The image of Dahlgren abjectly pleading for compassion from Landis sounds like a cruel parody of the infamous entreaties from Buck Weaver to the former judge to have Weaver’s lifetime ban because of his role in the Black Sox scandal reconsidered, except for one thing: the question of guilt or innocence. Imagine what it would be like trying to convince stranger or friend alike that you didn’t do something. It bespeaks a maddening level of frustration that must have frequently flirted with despair.
Fay Vincent, who became MLB commissioner following the death of A. Bartlett Giamatti in 1989, is a fan of the book, and according to Hall-of-Fame sportswriter Murray Chass in the New York Times, he would likely have presented a sympathetic ear.
“It’s too bad; I wish I had been involved,” Vincent is quoted in the Times article from late 2007. “I would have tried to fix it.”
Vincent went on to say that people had railroaded Dahlgren for illegitimate reasons. “It’s a sad story. He was accused of being on drugs when I doubt very much that he was.”
Vincent, perhaps once seemingly overlooked as a caretaker commissioner following the death of Giamatti shortly after the decision in the Pete Rose gambling investigation, now seems something like a former president who finds historians being kinder to him with each passing year. “It’s not one of baseball’s prettiest stories, and I regret that it didn’t get fixed before he died,” was Vincent’s final comment in the Times article.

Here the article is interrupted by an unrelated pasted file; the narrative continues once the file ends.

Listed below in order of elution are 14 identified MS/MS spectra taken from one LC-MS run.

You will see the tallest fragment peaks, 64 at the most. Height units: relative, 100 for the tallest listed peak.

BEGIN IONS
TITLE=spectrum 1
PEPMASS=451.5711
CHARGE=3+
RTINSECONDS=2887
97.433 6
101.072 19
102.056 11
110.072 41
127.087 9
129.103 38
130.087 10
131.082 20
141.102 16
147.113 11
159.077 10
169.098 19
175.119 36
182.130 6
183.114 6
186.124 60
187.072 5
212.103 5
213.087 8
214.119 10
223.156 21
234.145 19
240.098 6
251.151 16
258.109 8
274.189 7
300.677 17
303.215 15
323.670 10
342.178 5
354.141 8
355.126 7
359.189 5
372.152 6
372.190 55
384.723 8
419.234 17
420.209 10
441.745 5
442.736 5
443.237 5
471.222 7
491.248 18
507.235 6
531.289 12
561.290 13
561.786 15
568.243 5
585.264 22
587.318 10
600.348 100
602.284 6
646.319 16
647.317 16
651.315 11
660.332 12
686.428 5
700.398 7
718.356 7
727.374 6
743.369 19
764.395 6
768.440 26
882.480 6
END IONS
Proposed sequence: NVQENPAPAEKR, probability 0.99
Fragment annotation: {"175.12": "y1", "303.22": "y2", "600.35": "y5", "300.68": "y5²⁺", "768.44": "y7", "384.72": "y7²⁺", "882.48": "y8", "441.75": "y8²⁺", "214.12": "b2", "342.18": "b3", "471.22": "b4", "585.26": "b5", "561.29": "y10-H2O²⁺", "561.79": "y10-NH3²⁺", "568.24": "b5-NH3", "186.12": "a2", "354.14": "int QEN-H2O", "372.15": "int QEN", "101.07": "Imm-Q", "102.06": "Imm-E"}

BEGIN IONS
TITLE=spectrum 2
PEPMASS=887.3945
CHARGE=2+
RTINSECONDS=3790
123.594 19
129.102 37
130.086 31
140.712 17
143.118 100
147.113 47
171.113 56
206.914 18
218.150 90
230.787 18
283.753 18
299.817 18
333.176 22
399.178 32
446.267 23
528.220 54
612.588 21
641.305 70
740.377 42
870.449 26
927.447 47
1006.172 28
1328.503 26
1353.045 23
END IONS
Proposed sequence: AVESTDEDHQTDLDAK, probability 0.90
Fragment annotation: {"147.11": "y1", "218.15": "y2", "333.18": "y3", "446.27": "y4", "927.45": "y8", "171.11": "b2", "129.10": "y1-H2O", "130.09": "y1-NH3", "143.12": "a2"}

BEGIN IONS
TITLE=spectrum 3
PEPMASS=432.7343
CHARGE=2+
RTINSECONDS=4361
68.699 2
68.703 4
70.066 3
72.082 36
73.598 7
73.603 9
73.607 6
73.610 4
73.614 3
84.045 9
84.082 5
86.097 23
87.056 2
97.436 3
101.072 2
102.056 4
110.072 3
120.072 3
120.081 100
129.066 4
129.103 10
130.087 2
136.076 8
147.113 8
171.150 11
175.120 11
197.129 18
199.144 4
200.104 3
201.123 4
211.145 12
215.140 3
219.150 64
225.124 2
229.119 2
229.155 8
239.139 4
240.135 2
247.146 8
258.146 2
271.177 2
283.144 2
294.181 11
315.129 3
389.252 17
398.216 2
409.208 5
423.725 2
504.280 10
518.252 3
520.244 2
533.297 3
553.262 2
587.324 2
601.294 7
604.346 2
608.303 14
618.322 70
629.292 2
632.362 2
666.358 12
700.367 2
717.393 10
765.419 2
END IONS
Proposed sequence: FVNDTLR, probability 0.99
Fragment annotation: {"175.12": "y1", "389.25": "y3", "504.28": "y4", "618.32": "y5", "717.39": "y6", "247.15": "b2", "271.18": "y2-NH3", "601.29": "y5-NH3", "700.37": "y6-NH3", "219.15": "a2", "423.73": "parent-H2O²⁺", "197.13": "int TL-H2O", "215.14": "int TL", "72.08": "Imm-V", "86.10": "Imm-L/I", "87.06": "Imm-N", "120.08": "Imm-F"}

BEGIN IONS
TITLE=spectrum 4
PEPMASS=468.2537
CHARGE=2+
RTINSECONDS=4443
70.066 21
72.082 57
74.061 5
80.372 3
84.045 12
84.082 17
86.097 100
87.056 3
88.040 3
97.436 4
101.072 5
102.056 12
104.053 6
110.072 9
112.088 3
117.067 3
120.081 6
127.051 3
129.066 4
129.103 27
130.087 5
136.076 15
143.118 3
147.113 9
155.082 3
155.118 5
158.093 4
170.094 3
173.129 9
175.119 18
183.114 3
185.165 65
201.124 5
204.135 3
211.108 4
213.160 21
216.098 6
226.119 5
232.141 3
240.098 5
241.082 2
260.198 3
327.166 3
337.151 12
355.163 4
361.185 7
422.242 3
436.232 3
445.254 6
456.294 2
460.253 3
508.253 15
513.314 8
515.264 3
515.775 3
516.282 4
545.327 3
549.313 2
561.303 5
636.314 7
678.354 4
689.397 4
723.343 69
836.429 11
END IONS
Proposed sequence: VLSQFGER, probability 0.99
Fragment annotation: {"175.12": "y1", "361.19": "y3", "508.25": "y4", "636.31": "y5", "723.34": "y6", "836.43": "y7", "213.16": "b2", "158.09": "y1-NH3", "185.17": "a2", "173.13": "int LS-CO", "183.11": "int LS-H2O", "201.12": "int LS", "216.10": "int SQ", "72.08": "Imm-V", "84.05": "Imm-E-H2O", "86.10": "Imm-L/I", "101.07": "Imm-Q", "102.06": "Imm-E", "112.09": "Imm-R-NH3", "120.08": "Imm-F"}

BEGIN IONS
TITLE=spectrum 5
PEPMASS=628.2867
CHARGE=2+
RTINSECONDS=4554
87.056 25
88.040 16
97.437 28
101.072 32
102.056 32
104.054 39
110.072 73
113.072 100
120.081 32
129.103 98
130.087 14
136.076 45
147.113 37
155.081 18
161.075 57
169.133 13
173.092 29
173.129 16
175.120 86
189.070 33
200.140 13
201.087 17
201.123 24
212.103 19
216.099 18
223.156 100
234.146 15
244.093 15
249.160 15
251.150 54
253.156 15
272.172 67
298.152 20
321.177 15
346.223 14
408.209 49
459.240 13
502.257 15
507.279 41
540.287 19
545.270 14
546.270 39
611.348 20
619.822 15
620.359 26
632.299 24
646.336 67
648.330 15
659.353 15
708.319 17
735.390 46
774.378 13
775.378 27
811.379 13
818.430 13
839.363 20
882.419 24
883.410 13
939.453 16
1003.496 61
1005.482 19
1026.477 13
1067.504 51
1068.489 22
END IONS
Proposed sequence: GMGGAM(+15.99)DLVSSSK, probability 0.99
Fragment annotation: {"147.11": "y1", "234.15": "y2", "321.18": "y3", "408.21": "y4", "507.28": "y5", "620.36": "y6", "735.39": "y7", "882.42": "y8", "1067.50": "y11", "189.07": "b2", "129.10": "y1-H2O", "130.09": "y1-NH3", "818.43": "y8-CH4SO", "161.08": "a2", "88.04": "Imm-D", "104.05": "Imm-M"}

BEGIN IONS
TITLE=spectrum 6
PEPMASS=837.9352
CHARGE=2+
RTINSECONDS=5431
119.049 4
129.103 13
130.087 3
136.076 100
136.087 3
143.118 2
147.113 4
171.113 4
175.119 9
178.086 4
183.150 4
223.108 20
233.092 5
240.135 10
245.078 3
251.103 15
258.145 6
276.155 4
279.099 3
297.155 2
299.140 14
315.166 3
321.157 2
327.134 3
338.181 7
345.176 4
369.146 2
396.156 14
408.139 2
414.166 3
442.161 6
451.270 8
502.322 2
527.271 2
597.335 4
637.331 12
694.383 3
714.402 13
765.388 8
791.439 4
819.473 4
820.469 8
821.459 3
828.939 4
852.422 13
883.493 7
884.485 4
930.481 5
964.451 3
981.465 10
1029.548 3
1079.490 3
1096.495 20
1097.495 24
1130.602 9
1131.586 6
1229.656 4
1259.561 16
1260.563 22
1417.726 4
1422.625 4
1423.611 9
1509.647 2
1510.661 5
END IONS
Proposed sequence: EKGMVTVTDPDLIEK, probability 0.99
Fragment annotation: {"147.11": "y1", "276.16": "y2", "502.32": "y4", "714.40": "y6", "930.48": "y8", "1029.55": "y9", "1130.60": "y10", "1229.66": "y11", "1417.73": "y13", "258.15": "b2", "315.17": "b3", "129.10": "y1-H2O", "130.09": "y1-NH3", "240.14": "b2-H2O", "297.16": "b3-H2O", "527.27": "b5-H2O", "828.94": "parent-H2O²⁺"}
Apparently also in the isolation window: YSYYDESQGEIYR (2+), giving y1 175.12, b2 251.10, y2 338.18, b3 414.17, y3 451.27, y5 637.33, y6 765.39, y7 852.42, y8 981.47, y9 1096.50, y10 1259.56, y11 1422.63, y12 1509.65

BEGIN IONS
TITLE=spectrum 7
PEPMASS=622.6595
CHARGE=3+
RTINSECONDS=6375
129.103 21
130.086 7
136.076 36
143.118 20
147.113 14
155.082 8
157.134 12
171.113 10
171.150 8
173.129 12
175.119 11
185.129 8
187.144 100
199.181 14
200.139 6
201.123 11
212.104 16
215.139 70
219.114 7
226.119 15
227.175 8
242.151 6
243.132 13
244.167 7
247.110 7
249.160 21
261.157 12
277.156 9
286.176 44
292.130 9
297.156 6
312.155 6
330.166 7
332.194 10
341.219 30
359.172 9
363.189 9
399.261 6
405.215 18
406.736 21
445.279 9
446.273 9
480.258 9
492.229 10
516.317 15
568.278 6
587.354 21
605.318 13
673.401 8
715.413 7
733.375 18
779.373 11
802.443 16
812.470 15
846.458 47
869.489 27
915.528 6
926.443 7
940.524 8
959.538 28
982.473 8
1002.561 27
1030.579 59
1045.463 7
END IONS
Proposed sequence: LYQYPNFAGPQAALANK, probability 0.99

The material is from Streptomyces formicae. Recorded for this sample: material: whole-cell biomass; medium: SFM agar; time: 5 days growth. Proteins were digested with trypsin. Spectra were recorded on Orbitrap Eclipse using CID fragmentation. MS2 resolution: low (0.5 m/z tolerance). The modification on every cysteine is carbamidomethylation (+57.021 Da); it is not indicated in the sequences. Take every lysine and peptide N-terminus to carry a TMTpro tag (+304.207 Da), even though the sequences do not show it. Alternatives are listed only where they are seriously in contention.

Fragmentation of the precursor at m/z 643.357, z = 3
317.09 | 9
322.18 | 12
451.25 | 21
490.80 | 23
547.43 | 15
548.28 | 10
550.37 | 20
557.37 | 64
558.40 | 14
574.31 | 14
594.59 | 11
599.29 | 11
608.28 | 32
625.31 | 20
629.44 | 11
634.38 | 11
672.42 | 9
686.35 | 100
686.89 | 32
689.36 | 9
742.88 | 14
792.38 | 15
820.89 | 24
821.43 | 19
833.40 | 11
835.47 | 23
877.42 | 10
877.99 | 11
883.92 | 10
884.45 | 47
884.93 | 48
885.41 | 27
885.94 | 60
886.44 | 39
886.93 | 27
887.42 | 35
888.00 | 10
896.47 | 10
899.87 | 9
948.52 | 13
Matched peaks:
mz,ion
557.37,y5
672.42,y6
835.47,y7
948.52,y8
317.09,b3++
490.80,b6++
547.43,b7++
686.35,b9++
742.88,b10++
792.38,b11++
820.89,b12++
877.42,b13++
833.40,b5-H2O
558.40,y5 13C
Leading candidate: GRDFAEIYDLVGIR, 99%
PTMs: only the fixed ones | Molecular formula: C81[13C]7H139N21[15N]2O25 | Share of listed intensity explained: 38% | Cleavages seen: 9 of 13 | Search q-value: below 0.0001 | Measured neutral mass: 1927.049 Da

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Knowing the exact date that a poisonous rumor might have started is about as tough as figuring out when you might have first developed some horrible disease: you might have a feeling when things started to go bad, but you almost certainly couldn’t nail it down to a specific moment.
For Dahlgren, the first he heard of the rumor was during contract negotiations in February 1943 with a legendary baseball figure, Branch Rickey. “Do you smoke marijuana,” Rickey asked a stunned and bewildered Dahlgren.